holding that defendant was not in custody where officers located defendant in a bar, requested him to accompany them outside, and, once outside, questioned him concerning a car in the parking lotSummary of this case from Kitchen v. State
Argued January 9, 1968.
Decided March 1, 1968.
Edward W. Hiserman, Charleston, W. Va. (Court-appointed counsel), for appellant.
W. Warren Upton, Asst. U.S. Atty. (Milton J. Ferguson, U.S. Atty., and Charles M. Love, III, Asst. U.S. Atty., on brief), for appellee.
Before SOBELOFF and BOREMAN, Circuit Judges, and KELLAM, District Judge.
Appealing from a conviction of knowingly transporting a stolen vehicle in interstate commerce in violation of 18 U.S.C. § 2312, the appellant contends that the trial court erred in two evidentiary rulings, thereby violating his constitutional rights. The first ruling complained of is that the court permitted a trooper of the West Virginia State Police to testify concerning a certain sidewalk conversation he had with the appellant. The second is that the court admitted in evidence an automobile registration card surrendered by the appellant to the officer in the course of that conversation.
The contention is predicated on the police officer's failure to advise the appellant, Gibson, that he had the right to remain silent and that anything he said might be used as evidence against him. Although Gibson does not claim that he had been put under formal arrest at the time of the conversation, he urges that under Miranda v. State of Arizona, 384 U.S. 436, 86 S.Ct. 1602, 16 L.Ed.2d 694 (1966) the duty to inform a suspect of his Fifth Amendment rights extends to the instant situation, which he maintains was the equivalent of a police detention. We disagree and hold that the warnings were not due and that the challenged evidence was properly admitted.
On the evening of March 7, 1967, Trooper Greathouse received an anonymous tip that the appellant was driving a 1965 white Chevrolet Impala which the informant believed had been stolen. The informant further described the car as bearing Indiana license plates 73C826. Greathouse then contacted Indiana authorities and was informed that the plates were registered in that state to one Jerry McKenny and had recently been "lost or stolen." On the strength of this tip and partially, but not wholly, corroborating report from Indiana, state police officers began a hunt for the car. They located it the same evening in front of a beer tavern in Cedar Grove, West Virginia. Entering the tavern and finding Gibson seated at a table, Officer Greathouse asked him to step outside. Once outside, the appellant and the officer engaged in a brief conversation. The trial transcript of Officer Greathouse's testimony is as follows:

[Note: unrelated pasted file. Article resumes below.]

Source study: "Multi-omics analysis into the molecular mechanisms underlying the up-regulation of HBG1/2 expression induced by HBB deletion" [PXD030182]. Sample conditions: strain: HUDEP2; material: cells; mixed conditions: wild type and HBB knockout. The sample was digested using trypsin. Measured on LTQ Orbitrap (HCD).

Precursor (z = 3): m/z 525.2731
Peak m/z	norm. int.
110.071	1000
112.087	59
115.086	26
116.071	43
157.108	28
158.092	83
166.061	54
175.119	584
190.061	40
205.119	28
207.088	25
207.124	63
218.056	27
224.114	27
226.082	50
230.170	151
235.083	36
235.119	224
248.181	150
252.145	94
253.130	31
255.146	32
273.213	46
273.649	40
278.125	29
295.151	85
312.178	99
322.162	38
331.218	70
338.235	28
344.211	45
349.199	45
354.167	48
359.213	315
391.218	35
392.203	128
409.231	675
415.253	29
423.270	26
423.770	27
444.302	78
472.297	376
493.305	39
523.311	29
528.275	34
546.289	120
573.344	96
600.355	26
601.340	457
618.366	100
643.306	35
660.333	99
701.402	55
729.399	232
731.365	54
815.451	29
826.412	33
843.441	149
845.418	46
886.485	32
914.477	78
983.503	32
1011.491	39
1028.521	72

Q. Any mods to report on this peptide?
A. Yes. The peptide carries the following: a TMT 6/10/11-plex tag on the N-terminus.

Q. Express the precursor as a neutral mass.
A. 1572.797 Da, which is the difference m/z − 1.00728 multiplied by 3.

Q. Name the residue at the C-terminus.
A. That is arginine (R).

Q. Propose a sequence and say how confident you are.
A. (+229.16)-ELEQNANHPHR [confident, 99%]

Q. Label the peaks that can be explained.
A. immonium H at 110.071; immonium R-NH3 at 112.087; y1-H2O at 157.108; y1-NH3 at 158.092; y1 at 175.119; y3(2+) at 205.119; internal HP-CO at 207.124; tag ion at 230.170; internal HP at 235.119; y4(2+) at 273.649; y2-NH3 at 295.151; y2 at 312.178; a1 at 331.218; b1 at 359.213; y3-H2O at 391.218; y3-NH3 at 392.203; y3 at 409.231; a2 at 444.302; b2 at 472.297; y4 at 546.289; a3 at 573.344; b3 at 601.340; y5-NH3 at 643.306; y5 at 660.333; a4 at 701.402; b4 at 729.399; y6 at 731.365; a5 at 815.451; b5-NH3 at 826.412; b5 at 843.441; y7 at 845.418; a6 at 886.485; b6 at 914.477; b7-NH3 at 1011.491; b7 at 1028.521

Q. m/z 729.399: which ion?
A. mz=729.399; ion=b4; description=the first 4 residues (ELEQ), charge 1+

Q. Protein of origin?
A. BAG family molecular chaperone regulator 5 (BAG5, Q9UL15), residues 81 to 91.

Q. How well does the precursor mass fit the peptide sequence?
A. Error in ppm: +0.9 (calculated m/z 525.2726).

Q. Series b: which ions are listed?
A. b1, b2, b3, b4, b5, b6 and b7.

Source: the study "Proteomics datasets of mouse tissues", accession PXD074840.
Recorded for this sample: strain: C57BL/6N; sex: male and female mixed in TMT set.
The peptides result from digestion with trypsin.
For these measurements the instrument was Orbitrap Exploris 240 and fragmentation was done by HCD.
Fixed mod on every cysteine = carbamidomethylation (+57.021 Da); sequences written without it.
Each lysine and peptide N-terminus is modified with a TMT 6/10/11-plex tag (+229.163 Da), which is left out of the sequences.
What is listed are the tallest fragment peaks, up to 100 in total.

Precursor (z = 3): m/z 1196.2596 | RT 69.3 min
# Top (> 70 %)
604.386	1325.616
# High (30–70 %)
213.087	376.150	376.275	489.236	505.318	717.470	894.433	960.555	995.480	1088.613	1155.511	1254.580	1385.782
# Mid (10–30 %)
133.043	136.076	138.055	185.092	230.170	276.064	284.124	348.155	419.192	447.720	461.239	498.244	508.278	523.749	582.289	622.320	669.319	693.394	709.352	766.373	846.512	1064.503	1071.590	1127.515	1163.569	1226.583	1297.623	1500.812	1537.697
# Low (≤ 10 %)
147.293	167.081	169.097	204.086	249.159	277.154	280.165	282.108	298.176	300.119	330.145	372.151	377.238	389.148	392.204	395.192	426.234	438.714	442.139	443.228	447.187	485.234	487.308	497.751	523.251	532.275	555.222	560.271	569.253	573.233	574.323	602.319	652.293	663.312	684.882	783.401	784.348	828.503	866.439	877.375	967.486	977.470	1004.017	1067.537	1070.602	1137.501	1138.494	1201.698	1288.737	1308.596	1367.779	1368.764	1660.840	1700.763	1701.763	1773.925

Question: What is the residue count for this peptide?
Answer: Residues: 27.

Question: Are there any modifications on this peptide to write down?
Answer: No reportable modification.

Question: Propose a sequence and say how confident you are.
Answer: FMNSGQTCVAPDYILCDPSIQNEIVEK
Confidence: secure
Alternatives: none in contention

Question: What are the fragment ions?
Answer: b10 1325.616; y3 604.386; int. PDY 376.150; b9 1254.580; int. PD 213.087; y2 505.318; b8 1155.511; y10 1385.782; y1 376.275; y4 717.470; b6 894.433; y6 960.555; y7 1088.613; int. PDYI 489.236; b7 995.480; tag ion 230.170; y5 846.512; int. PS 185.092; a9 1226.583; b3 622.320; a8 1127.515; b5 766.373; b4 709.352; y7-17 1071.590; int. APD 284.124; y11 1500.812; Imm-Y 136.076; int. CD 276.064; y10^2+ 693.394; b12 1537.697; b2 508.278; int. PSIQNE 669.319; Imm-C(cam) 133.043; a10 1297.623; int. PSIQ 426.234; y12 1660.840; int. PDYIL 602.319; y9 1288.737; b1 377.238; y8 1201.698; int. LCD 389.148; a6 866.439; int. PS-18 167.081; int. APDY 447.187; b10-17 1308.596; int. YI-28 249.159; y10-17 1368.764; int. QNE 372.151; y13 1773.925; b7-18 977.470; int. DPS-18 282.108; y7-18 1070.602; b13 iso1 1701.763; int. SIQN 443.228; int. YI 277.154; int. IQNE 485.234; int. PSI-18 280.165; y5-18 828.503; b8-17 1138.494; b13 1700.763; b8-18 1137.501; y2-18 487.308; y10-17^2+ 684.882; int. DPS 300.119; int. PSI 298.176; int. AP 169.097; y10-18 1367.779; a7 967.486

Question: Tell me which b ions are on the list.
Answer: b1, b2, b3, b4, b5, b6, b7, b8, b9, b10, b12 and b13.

"I asked him where he lived at and so forth and he stated there in Cedar Grove he was staying with his brother. I asked him how long he had been in Cedar Grove. He said a few days.
"I asked him if he owned a car. He said no. I said, `How did you get from Indiana to Cedar Grove?' He said, `By bus.' I said, `Do you work in Indiana?' He said, `Yes, I did.' I said, `Do you own this white car sitting here?' and he said, `No.'
"About that time he said, `Well, there's no use to lie to you.' He said, `That is my car.' So I said, `You say that's your car?' and he says, `Yes.'
"He pulled out this registration slip and hands it to me, which was registered, the same vehicle, 1965 Chevrolet, same serial number was marked on this registration slip."
Greathouse further testified that since it was apparent at a glance that the slip had been altered, he placed a second call to Indiana only to learn the Indiana police had no record of a stolen car matching the description or serial number of the one the appellant was driving. Greathouse then arrested Gibson for drunkenness, and, for the first time, advised him of his constitutional rights. During the drive to the county jail, the police received a message that the car had been reported stolen in Cleveland, Ohio. At trial no testimony was offered as to any statements made by Gibson after the arrest, if indeed he made any such statements.
If the arrest were pretextuous, we would not condone it; but since there appears to have been no custodial interrogation after the arrest, we have no occasion to give further consideration to this aspect of the case.
To bring his case within the rule of Miranda v. State of Arizona, supra, Gibson argues that when the officer asked him to step outside, he would have been forcibly restrained had he attempted to leave and that he was in effect in police custody. From this premise he concludes that the questioning conducted on the sidewalk in front of the tavern constituted "custodial interrogation," within the meaning of Miranda, supra, and that any statement made during the interrogation should be held inadmissible.